It would follow from this that Russians within their own state had a sacred imperative to break down the barriers that divide them from their 25m compatriots living in other ex-Soviet republics-an imperative no less urgent than the German quest for reunification.
It could also mean the advancement of territorial claims over areas adjacent to Russia-such as northern Kazakhstan or eastern Ukraine-whose population is predominantly of Russian origin.
The governments of both those republics have been forced-by dint of bloody local wars involving Russian and pro-Russian minorities-to accept that they have little hope of regaining control over their territory unless they deal cautiously with Moscow.
Any explicit proclamation that the Russian Federation belongs first and foremost to its ethnic Russian residents would mark an abrupt change from the principles which were proclaimed by Boris Yeltsin when he nursed the post-Soviet state into existence.
He appeared to be ushering into existence the first modern Russian state-with the possible exception of the provisional government of which made no distinction between its subjects on grounds of ethnic origin.
In Soviet times, the state was held together by the Marxist principle of proletarian internationalism, and an integrated economy was organised around the needs of heavy, defence-related industries.
Now Marxism is dead and heavy industry is in decline; hence there is a vital need for some other glue to hold the state together, some other basis on which to rebuild a mighty state.
His use of the word ethnos reflects the influence-possibly unconscious but more likely deliberate-of the Russian philosopher Lev Gumilyov, whose grand, all-embracing theory of history-an intellectual project as ambitious as that of Nietzche or Hegel-has become a kind of semi-secret cult in the upper echelons of the Russian establishment.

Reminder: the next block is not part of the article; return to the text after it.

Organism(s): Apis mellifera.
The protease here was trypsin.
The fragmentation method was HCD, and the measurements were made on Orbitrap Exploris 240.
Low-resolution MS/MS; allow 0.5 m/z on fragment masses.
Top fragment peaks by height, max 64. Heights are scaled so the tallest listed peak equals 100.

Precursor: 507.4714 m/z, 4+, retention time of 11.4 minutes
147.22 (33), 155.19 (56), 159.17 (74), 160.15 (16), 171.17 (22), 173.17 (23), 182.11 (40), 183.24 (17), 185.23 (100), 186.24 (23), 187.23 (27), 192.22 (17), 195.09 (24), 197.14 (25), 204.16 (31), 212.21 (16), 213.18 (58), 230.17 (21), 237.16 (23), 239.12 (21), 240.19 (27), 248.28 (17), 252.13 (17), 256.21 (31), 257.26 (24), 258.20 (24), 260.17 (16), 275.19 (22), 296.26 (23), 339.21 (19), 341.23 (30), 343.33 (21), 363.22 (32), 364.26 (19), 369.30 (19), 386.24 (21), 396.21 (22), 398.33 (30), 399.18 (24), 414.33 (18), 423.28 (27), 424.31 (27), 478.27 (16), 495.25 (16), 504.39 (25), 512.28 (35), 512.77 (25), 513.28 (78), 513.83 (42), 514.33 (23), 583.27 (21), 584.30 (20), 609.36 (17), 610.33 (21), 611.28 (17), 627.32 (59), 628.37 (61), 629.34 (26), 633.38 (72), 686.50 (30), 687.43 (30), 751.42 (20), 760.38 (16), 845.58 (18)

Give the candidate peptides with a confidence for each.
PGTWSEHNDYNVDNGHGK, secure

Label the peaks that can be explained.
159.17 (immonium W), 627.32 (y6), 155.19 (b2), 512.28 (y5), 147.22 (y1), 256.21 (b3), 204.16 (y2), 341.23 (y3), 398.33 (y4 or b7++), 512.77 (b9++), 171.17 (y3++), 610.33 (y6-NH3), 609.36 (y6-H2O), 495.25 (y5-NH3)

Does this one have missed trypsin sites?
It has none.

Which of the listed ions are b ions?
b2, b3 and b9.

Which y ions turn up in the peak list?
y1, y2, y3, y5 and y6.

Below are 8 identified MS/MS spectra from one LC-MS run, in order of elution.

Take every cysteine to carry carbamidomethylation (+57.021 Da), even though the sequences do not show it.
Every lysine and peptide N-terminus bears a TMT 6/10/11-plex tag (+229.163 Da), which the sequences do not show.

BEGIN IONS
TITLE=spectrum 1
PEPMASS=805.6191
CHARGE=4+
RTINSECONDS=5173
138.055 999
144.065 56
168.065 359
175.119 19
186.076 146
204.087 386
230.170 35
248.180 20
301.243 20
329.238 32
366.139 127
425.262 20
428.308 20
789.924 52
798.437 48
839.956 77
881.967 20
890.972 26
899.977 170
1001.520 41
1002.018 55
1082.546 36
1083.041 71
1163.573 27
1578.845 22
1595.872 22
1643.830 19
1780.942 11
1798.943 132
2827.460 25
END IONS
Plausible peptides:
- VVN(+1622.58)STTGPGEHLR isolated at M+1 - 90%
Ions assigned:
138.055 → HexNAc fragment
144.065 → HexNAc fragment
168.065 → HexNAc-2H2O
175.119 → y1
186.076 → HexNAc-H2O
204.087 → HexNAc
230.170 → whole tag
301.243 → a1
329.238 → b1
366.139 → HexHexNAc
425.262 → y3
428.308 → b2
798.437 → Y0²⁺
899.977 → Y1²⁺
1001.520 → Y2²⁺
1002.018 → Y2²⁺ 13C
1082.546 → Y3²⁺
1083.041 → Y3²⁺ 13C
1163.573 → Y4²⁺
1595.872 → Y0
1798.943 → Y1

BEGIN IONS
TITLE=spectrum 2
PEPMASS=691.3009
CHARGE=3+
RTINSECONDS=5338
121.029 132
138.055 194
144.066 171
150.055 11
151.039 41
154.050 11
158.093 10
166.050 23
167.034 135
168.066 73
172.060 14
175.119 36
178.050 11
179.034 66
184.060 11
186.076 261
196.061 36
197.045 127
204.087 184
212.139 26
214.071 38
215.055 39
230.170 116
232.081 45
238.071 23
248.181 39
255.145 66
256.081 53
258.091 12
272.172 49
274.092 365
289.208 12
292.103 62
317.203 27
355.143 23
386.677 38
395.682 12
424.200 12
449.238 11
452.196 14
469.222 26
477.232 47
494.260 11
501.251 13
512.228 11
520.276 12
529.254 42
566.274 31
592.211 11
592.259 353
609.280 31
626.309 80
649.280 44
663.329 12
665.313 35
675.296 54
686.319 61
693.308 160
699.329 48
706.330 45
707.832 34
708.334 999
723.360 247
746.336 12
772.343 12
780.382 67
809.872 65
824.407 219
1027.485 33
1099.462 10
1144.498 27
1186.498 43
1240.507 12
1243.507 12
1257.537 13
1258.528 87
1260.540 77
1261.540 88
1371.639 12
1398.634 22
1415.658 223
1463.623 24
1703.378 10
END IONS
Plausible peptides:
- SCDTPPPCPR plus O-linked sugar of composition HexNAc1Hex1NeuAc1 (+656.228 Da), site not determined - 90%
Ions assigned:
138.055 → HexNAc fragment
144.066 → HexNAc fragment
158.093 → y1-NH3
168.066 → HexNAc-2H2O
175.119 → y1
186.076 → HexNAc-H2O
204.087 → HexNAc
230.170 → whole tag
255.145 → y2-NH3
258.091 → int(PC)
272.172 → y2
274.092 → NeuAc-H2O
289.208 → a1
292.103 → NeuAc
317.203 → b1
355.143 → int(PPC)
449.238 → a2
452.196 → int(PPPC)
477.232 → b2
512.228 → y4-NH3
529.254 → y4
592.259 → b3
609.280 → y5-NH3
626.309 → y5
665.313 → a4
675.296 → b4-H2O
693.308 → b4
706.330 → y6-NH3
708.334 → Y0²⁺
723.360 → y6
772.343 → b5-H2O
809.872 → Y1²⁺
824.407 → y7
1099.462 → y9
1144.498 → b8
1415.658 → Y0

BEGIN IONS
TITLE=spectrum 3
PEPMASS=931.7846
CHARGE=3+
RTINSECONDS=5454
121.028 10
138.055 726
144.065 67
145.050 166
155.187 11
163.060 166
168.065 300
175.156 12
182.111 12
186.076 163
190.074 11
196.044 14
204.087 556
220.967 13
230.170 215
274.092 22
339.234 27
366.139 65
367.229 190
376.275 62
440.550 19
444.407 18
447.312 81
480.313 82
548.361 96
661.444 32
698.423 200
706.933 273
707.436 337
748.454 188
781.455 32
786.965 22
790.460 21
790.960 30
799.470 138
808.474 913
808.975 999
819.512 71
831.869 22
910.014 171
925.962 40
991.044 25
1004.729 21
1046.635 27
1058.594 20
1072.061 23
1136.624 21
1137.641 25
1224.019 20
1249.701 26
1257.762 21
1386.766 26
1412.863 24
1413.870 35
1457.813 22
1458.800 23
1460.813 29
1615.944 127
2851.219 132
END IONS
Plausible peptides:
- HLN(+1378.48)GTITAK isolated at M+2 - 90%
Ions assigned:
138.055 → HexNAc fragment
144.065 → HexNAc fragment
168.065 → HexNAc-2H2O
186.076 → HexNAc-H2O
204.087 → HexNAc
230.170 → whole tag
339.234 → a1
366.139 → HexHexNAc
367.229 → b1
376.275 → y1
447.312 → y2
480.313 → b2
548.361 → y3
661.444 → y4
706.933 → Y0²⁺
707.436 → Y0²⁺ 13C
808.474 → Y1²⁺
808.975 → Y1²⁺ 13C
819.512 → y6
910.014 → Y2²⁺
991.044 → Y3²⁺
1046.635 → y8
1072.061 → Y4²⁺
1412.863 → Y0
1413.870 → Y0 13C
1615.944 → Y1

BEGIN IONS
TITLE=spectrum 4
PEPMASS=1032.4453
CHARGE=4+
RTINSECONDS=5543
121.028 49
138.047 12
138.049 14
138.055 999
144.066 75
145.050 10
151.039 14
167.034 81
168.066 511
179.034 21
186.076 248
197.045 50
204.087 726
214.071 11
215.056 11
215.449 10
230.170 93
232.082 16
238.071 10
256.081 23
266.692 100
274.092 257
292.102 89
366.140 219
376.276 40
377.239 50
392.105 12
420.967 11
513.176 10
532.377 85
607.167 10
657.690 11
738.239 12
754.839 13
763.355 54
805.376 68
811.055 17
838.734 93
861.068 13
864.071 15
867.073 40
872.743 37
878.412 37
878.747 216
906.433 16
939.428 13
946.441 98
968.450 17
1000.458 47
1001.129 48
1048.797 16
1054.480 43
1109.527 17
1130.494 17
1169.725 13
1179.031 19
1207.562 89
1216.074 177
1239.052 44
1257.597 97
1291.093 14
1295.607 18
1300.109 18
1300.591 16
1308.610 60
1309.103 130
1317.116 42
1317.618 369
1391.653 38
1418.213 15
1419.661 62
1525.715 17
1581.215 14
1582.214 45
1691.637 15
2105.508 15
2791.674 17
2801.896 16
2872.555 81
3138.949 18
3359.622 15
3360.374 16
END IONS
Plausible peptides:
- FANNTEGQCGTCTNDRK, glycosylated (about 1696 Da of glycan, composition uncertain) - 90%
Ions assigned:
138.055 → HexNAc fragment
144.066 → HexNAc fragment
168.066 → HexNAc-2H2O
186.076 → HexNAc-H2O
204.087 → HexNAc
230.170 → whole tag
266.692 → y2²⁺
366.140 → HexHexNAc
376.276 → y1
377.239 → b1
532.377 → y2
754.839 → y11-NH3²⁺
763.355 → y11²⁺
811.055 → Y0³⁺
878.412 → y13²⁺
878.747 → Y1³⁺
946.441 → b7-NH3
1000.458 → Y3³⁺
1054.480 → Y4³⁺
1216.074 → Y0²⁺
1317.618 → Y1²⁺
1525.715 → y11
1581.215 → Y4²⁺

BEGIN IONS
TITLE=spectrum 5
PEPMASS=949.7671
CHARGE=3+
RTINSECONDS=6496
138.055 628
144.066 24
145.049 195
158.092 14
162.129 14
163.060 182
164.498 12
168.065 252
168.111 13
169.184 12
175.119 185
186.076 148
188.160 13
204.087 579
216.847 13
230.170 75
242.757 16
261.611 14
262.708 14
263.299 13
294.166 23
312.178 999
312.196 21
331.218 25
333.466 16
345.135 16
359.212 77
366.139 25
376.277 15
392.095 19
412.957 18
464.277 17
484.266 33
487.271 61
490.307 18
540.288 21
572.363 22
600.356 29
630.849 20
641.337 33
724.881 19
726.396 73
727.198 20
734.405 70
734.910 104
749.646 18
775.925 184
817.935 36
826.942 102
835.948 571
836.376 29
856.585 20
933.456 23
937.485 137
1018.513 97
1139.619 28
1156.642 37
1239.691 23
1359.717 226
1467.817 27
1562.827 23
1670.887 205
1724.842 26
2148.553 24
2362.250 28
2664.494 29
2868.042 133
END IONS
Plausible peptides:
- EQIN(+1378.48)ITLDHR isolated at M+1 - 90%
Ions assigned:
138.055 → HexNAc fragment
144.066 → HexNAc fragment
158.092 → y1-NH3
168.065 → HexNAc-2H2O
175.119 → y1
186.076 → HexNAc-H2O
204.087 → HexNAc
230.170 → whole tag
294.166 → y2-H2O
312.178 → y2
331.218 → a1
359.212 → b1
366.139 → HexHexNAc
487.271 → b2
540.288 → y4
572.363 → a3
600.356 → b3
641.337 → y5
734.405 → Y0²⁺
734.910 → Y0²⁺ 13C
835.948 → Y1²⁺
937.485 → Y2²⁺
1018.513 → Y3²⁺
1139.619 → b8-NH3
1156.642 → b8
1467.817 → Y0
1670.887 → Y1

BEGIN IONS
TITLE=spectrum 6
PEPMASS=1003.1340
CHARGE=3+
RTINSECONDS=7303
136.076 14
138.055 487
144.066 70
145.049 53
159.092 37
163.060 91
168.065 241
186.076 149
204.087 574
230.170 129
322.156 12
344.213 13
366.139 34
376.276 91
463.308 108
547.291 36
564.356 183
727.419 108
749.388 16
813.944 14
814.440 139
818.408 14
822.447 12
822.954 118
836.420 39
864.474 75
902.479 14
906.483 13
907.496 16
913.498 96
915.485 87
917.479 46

Gumilyov-the son of the poet Anna Akhmatova who died in after spending half his adult life in labour camps-viewed the ethnos or historically established nation as the principal motor of human development.
His influence is clearly discernible in the thinking of Zyuganov and the neo-communists. Recently, Gumilyov has gained adherents in the political mainstream.
Skokov and his kind are exponents of Muscovite statecraft in its purest and most ancient form: a tradition which regards no ideology-neither socialism, nationalism, internationalism, religion, atheism nor anything else-as set in stone, and judges every technique or principle by the same litmus: does it help or hurt the cause of Greater Russian statehood?
Throughout the communist period, pure Marxist ideology competed for influence with this older sort of statecraft, whose principle guardian within the Soviet state was the agency variously known as the Cheka, the GPU, the NKVD and the KGB.